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Most birds love fat cakes especially in winter and a couple of these hung up can give the birds a ready source of high energy food just when they need it. They can be the ONLY source of local food if the ground is covered by a layer of snow or ice. You can buy them from shops but it is just as easy (and cheaper) to make your own and include the foods your local birds like. The key to a successful fat cake is finding a source of hard fat. Suet or lard tend to be much too soft and your fat cake will disintegrate on the first mildly warm day, dropping to the floor in a greasy mess! Many stores have blocks of beef dripping or similar products that are just fine, though you need to experiment to find the ones that set the hardest.


Peanuts (whole or broken)
Sunflower hearts
Ant eggs (that the goldfish didn't eat)
Bread crumbs or chunks
Dried fruits
Bits of cut up fat
Pond fish food left over from summer (good way to use it up)

Suitable container and hanging mechanism!

IMPORTANT - Always use good quality ingredients with NO MOULD


You need the following:

  • A smooth sided plastic, metal or ceramic container with either vertical or sloping out at the top sides - Ideally something like a container used to store tablets in large quantities ie 500 / 1000 or anything similar. Size is not important but from experience about 3" (75mm) wide x 5" (130mm) or larger will be fine. Try to find something long and thin rather than short and fat as the cake lasts longer and is less likely to fall apart.
  • A piece of string 3' (1m) long and strong enough to support the weight of all the ingredients.
  • A plastic curtain hook, piece of knitting needle or other support about 1" (25mm) long.
  • A pan to melt the fat in.

What to do:

  • Cut off a large chunk of fat, place in the pan and warm SLOWLY until it just melts (Don't get it too hot).
  • Tie the plastic support ie curtain hook on the end of the string and place in your container.
  • Start filling your container with the fat cake ingredients ie peanut layer, sunflower layer etc..
  • Make sure to keep the support right at the bottom of the container.
  • Carefully pour some of the melted fat over the mixture until it is covered.
  • With a knife, work your way around the mixture making sure that fat has reached the bottom and is fully mixed with the ingredients.
  • Add another layer of mixture.
  • Add more melted fat.
  • Again use the knife.
  • Repeat this process until your container is almost full.
  • The top layer is a mixture of peanuts and oats.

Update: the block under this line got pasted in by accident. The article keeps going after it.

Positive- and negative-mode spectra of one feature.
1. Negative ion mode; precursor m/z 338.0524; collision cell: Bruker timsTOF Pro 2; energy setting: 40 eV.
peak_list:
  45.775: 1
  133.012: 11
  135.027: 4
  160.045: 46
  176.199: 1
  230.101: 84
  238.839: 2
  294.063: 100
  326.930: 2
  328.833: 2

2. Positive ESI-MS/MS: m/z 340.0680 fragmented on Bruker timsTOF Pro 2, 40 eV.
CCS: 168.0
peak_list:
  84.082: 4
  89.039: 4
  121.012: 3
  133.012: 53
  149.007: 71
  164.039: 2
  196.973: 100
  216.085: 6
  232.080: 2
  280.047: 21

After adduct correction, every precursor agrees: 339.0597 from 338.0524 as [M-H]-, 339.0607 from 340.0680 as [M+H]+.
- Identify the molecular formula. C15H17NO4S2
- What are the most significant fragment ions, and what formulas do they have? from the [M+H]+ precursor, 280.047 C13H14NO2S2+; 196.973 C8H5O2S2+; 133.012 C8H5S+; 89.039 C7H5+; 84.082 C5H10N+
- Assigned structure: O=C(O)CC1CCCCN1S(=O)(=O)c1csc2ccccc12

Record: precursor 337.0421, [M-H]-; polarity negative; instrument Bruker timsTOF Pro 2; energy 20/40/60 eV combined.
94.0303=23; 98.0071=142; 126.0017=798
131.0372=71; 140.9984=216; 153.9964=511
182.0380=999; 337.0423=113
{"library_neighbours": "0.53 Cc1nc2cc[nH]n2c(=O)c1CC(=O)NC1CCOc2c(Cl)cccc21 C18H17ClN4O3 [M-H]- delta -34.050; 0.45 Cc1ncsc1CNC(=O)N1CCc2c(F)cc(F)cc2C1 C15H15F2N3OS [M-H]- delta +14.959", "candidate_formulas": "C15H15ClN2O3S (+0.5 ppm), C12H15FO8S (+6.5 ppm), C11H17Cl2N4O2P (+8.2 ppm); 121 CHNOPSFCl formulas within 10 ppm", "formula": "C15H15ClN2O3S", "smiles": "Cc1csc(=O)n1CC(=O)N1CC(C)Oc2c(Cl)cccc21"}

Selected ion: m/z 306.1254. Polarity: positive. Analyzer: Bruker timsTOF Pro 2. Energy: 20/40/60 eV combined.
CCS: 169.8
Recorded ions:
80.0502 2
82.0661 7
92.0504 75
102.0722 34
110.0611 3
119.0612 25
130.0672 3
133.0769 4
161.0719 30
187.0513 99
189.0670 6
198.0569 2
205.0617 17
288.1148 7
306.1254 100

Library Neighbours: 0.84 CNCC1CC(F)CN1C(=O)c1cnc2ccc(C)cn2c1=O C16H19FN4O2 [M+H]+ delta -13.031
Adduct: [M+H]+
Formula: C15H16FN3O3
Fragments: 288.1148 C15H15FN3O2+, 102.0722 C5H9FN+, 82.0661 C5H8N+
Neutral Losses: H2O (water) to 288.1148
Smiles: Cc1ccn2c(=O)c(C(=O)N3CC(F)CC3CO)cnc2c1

• Using the knife, make sure the top layer is pushed into the fat.
  • Put the whole thing in your freezer supporting the excess string on a shelf above (so that it hangs right).
  • Wait until fully set.

Releasing the cake from the mold

  • Boil some water.
  • Place the frozen container in a heatproof bowl sufficiently deep to allow the full height of the container to fit.
  • Pour boiling water into the bowl until it is just below the lip of the container.
  • Wait until you see a thin ring of melted fat appear around the edge of your cake.
  • Take the container out of the water and carefully pull the string.
  • Your new fat cake should pull out very cleanly.
  • Make some spares! Store in the freezer.

    Tie the cake on a branch or support and wait a few days. Your diners will have to get used to it but once they do, your cake will start to shrink, slowly at first but then rapidly.


If your fat cakes are being attacked by squirrels - get mean! When you make them, add some Capsicum (red, green or yellow sweet pepper) seeds or try some Chilli seeds. The birds don't seem to mind at all but squirrels hate them and a good mouthful of chilli seed will give you a dancing squirrel that will stay well away from your fat cake!!


We always put some of these out between Autumn and Spring and find it easier and quicker to make a few quite large cakes rather than many small ones. All the birds have a different technique on how to feed from fat cakes that is interesting to watch. Always the first are starlings that land above the cake and slide down the string. They start hacking of the top layers. Tits tend to work from below. Blackbirds stand underneath, then take off at great speed and dive into the cake beak first hoping to break a lump off. Robins strangely tend to use lots of energy hovering at the side whilst doing a poor impersonation of a humming bird! Greenfinches copy starlings and slide down the string whilst being very aggressive with other birds. Sparrows, almost always the last to explore this new delight, just land on top. Chaffinch and other more timid birds, stand underneath waiting for bits to fall from above.

Hope this inspires you to start planning for Autumn!

We never recycle the used strings or bearers - they get very grubby.

Please report back any success / failure / suggestions for things to include / improve.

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Regards from the staff at DTSystems and have fun making some cakes - BUT - DO IT SAFELY!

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